After explaining in a recent article what a polarizing filter is used for, and its usefulness especially in landscape photography, I then felt it was important to explain how to choose a polarizing filter? There are so many choices and options that it is sometimes difficult to work out which to choose. These filters are most often used to enhance the contrast and brighten photos. As a beginner, the best way to start in photography is by learning to use a polarizing filter. Bear in mind that all standard camera lenses, regardless of their brand, can accommodate a polarizing filter.
This is the second article in the series on polarizing filters on my photography blog and hopefully it helps you understand photography in a more clear, concise way. So, depending on how you take your photographs, you’ll find that certain situations will require using a polarizing filter to compensate, correct or simply remove reflections on a photo. The purpose of this article is not to test the best 82mm polarizing filter (assuming there is one), but to guide you in your choice, according to your needs, your budget and your photography practice.
One important thing to keep in mind is that a polarizing filter is used to improve your photos when actually taking them, and therefore reduce the number of hours spent in post-processing (or post-production = time spent with editing software on a computer). Just place the filter and look, without using the viewfinder, to see the magic happen: a beautiful saturation of colors and a beautiful polarized light, just as I like them. With this in mind, it is therefore necessary to choose a polarizing filter of the best quality you can afford. See your purchase as a long-term investment and try not to skimp for the sake of saving a few pounds/dollars. It is clearly better to choose a good quality polarizing filter right from the beginning. So, which one to choose and how?
You should also know that it’s possible to us polarizing filter on DSLR camera or mirrorless camera !
Check out my practical photography packs. It's a simple, fun and entertaining way to learn and improve in photography, especially in the field!
As Amazon Associates, we earn from qualifying purchases. It means that, all the links linking to camera gear in this post are redirecting to Amazon stores
If you are not familiar with the polarizing filter and its usefulness, I invite you to read my article dedicated to this. Basically, the polarizing filter is a photography filter which is widely used in landscape photography. It is one of the most useful and perhaps even most essential accessories you should have in your photography bag (i.e. tripod, memory card, neutral filter (ND)). In bright sunlight it may very well save your entire shoot! A polarizing filter is very often coupled with a wide-angle lens (this allows you to take even more beautiful pictures).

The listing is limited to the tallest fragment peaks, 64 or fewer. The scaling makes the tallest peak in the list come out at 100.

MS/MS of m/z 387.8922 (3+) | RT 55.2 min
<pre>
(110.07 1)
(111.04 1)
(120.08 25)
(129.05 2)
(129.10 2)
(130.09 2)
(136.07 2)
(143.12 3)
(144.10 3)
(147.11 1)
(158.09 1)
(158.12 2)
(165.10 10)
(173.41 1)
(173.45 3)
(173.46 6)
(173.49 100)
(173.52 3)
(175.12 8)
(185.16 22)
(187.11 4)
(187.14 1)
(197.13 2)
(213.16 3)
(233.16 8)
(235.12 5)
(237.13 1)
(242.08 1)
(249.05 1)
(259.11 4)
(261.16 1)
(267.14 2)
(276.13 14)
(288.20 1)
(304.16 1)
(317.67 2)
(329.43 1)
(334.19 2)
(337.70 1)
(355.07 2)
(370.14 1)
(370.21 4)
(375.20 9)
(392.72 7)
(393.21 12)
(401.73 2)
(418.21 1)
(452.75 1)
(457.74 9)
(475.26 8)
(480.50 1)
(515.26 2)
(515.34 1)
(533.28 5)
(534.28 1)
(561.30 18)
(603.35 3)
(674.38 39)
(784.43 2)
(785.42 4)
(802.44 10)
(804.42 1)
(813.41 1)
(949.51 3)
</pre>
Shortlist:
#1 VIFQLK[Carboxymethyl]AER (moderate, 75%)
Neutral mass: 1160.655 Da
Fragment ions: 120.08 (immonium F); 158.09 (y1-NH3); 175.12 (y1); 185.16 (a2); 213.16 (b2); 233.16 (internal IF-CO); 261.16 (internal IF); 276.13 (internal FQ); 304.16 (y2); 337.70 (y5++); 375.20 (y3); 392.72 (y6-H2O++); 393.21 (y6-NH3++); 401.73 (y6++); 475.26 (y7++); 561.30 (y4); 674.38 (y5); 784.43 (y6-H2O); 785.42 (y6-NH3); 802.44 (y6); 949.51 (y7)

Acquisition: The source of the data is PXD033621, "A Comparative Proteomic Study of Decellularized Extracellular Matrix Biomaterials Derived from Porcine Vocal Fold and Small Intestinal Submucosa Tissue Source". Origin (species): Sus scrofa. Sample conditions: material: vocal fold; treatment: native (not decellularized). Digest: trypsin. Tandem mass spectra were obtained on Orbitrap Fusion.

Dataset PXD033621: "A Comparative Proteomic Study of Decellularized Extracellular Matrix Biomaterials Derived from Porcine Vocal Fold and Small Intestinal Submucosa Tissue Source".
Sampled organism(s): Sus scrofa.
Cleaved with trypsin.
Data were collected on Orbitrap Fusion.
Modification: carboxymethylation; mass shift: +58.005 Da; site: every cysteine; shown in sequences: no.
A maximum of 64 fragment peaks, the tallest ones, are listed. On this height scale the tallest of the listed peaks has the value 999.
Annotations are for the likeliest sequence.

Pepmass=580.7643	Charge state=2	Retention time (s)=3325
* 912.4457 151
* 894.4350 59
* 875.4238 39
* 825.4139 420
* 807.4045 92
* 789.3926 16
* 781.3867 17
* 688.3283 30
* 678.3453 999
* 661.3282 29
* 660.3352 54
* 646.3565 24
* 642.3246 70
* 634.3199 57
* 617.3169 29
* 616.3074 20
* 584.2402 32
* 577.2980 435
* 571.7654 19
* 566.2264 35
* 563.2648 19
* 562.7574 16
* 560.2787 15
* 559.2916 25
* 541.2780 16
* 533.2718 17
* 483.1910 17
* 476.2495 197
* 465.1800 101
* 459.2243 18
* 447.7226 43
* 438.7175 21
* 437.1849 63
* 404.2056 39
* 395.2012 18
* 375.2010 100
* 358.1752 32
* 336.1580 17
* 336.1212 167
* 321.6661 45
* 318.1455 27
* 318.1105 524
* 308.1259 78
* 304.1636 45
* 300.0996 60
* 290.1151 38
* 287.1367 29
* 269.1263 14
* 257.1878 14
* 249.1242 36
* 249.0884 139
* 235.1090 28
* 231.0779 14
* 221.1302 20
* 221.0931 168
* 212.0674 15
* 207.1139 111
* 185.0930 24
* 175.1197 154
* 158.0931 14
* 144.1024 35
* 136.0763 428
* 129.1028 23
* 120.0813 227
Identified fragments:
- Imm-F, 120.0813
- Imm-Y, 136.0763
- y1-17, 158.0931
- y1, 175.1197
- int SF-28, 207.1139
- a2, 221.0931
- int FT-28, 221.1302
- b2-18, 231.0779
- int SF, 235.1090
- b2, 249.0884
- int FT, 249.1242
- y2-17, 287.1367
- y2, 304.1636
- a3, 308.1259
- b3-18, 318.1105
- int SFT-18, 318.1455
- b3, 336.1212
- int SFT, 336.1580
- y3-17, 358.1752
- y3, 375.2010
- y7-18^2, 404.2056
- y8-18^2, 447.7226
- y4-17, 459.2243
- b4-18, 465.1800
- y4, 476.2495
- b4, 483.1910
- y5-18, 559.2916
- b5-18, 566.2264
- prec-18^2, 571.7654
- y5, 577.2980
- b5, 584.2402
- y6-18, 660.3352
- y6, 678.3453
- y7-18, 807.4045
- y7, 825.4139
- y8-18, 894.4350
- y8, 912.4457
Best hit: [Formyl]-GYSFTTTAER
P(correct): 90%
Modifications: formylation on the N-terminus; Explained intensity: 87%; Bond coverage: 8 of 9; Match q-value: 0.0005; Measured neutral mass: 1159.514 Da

Here are some things to remember
In my opinion, there are five main criteria to consider when purchasing a polarizing filter:
This is definitely the first thing to look at when choosing a polarizing filter. The filter needs to fit the diameter of your camera’s lens therefore check your camera lens first. The diameter size is indicated on the top in millimeters (Ex: 16mm, 35mm, 50mm, 55mm, 65mm, 77mm, 82mm, 100mm, 300mm, etc.).
Example of a high quality Marumi polarizing filter – More details on Amazon
In theory, one polarizing filter of the correct size should fit all. I say “in theory” because there is a technique to avoid having to buy a polarizing filter for each lens you have, which can be very expensive if you have 4 or 5.
Basically, if you have several lenses you can buy an adapter ring to make your filter fit them all. Choose a polarizing filter that fits the largest (in diameter) of your lenses and then buy an adapter, which reduces the diameter, thereby allowing you to use your polarizing filter on smaller lenses.
Here is another criterion to take into account, even if it is less and less relevant today. Overall, there are two types of filters:
Circular Polarizing Filters (CPL): the majority of the commercial polarizing filters these days are of this type. These filters are able to measure the desired polarizing effect on your photo. Once attached, you can measure the polarity and accentuate or reduce the effect depending on the scene and the lighting conditions of the shot. I often make several attempts when choosing the level of polarization I want for a landscape. These filters are the easiest to use and the ones I particularly recommend.
These filters are also easy to use; you simply place your polarizing filter on to the thread of your camera lens, screw it on and rotate it according to the desired effect. It should be noted that the use of a lens hood would be limited in most cases. Once finished, simply unscrew the filter, clean it with a cloth and store it in its box to prevent it from collecting dust.
I have been using Hoya HD polarizing filters for a long time – More details on Amazon
Square/rectangular polarizing filter : this is an alternative to the CPL filter. Some well-known brands offer these as an alternative, including Cokin and Lee. However, these filters have a major disadvantage: they are linear polarizing filters. It is therefore impossible for you to play around with the desired level of polarization for your scene. Note also that these must be mounted on a filter holder.
Example of a NISI square polarizing filter – More details on Amazon
You should also know that you can use a polarizing filter along with other filters (GND, ND) thanks to a filter holder system. I have just ended my first complete test of the K9 filter holder from KASE and their filters.